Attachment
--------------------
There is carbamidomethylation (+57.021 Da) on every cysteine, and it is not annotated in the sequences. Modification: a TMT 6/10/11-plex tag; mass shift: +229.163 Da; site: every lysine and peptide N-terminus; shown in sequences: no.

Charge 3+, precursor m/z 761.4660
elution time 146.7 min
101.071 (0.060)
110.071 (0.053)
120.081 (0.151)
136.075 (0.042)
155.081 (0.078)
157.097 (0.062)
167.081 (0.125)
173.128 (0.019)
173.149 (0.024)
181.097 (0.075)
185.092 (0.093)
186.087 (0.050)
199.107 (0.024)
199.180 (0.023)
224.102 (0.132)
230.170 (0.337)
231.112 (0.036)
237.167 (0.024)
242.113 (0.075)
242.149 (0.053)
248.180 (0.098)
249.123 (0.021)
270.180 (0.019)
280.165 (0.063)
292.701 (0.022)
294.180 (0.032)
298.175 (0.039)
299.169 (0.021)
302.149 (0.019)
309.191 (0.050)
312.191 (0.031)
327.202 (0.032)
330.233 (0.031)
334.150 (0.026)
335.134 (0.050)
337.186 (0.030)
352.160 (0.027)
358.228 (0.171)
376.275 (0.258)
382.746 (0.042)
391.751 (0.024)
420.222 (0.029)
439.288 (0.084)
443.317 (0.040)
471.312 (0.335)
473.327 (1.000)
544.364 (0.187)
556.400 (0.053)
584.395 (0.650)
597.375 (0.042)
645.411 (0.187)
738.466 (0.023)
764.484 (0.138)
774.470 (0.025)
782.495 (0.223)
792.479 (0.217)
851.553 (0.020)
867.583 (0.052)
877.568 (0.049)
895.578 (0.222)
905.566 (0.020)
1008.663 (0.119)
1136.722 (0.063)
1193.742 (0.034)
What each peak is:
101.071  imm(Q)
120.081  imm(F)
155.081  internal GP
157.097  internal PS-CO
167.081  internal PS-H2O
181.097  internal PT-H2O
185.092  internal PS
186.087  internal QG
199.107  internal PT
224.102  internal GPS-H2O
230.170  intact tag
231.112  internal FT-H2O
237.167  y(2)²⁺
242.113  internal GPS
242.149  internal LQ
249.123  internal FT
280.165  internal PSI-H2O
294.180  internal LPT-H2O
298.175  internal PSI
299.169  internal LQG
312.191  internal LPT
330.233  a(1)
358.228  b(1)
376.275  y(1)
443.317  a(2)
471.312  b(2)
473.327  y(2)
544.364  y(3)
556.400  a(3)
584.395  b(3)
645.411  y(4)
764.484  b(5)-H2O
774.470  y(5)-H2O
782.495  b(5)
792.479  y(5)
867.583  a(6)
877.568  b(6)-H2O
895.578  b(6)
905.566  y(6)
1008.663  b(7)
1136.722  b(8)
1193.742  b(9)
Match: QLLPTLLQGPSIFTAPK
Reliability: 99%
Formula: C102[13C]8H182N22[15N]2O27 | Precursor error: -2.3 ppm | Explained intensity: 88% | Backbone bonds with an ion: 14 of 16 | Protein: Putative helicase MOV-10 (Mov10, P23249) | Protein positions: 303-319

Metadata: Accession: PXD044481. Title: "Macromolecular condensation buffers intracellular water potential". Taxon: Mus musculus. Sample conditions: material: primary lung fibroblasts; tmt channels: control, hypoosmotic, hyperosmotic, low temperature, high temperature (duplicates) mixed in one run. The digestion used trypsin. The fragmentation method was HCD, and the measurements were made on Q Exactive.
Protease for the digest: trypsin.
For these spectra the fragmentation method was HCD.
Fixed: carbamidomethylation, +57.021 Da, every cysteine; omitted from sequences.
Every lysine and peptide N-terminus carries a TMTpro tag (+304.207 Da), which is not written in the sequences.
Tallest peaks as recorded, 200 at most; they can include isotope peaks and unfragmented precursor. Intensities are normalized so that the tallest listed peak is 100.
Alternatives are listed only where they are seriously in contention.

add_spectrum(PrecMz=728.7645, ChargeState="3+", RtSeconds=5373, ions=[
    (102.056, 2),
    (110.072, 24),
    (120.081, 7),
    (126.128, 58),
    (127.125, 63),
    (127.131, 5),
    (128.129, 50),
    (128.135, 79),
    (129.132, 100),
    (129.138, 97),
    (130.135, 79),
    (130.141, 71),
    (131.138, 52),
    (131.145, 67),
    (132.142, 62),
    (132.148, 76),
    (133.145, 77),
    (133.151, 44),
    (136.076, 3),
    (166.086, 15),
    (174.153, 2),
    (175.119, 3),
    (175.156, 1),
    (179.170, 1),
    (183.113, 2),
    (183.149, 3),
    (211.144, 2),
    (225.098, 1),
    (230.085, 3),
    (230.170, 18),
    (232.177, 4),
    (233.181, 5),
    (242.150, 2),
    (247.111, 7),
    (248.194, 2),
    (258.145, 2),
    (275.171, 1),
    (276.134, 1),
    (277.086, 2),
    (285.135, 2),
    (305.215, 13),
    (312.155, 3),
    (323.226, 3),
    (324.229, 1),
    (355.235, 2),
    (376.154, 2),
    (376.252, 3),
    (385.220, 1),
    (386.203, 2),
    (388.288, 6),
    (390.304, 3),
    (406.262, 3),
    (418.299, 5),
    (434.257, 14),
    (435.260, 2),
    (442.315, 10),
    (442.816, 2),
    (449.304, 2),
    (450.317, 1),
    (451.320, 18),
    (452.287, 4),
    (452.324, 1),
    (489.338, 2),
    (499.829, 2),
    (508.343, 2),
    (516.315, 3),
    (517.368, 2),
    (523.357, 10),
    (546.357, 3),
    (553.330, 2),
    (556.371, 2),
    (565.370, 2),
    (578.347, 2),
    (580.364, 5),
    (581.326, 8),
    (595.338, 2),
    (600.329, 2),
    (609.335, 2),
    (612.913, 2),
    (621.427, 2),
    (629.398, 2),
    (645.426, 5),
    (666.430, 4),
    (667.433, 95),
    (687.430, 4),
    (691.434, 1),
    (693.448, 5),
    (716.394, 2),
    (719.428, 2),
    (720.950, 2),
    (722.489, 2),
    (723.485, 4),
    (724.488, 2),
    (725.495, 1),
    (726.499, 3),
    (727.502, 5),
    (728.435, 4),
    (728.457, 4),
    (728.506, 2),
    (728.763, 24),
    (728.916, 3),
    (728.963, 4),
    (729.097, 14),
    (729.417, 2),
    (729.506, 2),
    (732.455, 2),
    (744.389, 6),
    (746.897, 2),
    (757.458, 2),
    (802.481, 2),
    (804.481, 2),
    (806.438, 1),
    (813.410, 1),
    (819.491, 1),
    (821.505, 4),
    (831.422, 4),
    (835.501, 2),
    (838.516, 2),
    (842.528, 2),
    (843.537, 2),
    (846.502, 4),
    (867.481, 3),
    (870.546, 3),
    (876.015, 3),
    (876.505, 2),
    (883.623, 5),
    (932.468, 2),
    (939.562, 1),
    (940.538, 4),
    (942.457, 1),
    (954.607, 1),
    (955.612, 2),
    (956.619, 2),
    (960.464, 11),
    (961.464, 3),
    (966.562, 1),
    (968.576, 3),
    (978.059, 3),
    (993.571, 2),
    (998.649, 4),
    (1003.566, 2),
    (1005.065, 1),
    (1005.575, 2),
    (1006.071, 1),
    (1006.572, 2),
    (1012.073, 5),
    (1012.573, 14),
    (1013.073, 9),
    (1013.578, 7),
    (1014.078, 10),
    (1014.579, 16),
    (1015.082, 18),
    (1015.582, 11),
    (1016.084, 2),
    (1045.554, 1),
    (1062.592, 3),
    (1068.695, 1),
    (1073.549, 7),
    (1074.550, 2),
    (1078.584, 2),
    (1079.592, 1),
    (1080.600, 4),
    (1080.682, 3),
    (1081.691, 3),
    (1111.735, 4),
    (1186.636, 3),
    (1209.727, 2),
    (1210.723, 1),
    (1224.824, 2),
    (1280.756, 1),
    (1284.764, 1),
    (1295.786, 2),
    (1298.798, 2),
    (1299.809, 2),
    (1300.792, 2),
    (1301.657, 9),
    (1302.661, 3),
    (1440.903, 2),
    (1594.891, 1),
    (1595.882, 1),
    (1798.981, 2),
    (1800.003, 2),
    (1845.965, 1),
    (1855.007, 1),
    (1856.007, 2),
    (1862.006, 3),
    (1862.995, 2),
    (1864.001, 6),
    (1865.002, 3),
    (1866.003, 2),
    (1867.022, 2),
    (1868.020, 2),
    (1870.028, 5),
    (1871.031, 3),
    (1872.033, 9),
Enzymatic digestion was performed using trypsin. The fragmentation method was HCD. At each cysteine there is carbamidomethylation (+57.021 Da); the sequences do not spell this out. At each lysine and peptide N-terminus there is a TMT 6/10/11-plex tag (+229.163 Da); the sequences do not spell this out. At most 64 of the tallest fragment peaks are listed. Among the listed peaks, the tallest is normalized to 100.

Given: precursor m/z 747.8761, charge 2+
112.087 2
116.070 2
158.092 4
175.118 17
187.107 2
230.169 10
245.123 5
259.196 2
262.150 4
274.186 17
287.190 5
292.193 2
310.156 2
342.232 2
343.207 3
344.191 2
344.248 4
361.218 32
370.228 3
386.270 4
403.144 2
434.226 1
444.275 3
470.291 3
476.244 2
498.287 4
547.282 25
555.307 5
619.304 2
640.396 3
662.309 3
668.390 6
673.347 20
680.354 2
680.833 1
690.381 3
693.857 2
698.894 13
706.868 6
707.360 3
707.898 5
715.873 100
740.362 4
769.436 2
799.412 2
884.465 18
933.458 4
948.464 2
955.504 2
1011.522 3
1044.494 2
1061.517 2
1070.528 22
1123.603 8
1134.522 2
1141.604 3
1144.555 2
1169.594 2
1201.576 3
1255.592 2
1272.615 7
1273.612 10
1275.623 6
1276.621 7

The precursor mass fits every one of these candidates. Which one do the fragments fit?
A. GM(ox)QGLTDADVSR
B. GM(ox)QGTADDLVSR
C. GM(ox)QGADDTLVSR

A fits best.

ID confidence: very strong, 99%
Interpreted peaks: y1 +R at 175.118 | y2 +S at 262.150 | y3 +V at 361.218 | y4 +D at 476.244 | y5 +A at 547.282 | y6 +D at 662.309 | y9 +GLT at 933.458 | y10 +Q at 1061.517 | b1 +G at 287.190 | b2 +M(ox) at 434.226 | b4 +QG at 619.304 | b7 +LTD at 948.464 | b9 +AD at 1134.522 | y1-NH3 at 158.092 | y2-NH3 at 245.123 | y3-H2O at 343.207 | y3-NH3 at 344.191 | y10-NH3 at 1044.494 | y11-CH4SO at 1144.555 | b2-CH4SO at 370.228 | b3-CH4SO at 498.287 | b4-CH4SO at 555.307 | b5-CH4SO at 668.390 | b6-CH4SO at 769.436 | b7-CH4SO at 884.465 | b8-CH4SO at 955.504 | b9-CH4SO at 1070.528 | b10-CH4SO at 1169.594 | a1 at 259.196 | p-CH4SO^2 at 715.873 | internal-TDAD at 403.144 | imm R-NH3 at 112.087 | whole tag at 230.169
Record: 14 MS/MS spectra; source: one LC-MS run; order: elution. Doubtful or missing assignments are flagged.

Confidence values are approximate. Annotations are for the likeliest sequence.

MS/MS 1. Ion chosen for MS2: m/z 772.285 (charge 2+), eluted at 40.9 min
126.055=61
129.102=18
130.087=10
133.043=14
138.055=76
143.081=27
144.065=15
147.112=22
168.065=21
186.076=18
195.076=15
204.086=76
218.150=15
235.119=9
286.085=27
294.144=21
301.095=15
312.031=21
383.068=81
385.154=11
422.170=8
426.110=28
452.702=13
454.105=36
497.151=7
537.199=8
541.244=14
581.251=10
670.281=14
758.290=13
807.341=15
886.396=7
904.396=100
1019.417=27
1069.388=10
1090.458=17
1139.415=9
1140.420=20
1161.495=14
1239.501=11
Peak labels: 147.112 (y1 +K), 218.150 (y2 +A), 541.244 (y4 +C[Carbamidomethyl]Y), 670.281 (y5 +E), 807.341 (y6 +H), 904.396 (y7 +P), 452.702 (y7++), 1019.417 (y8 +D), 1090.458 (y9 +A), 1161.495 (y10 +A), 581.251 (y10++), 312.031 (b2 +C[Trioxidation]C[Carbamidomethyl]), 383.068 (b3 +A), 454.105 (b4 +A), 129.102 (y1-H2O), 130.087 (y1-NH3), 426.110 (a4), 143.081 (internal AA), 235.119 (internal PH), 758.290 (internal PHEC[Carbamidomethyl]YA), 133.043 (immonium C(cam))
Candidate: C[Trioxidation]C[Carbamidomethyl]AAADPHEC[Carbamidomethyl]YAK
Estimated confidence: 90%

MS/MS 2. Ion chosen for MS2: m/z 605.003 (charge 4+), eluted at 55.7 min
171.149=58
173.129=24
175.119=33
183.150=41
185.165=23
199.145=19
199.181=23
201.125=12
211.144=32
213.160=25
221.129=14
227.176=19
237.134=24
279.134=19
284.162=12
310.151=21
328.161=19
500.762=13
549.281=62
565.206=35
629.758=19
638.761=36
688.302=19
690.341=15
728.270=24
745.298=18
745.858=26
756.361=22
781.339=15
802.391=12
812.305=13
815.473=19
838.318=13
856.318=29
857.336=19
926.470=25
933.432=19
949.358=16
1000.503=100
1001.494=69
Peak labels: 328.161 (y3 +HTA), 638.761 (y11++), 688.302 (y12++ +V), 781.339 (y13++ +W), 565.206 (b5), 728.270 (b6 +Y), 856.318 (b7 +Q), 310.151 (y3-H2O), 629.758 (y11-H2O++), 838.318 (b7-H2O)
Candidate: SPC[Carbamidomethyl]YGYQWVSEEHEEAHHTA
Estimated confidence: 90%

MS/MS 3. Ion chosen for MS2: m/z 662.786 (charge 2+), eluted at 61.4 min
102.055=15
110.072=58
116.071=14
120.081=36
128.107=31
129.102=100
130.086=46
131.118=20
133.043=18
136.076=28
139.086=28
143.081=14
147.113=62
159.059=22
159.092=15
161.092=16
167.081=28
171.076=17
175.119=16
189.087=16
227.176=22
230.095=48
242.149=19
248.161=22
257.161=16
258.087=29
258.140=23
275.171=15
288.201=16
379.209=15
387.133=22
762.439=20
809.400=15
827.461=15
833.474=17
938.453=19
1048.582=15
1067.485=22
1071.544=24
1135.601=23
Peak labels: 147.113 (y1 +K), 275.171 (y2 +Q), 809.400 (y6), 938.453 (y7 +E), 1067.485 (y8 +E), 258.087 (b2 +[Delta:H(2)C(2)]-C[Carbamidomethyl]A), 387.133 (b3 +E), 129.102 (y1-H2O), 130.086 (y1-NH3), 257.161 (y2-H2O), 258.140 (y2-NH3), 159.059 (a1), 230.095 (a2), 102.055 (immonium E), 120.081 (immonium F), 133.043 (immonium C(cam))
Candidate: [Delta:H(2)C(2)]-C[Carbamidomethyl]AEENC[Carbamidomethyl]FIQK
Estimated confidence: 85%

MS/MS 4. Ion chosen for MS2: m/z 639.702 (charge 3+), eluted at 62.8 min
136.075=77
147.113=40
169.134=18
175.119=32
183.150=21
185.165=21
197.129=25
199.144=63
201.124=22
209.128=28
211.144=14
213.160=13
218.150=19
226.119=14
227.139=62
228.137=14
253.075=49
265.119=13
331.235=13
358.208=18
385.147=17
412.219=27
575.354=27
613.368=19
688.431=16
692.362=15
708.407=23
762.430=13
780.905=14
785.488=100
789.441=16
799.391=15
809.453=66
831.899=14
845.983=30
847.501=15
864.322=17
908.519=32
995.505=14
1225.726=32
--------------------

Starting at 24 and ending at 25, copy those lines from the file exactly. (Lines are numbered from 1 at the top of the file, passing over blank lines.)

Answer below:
248.180 (0.098)
249.123 (0.021)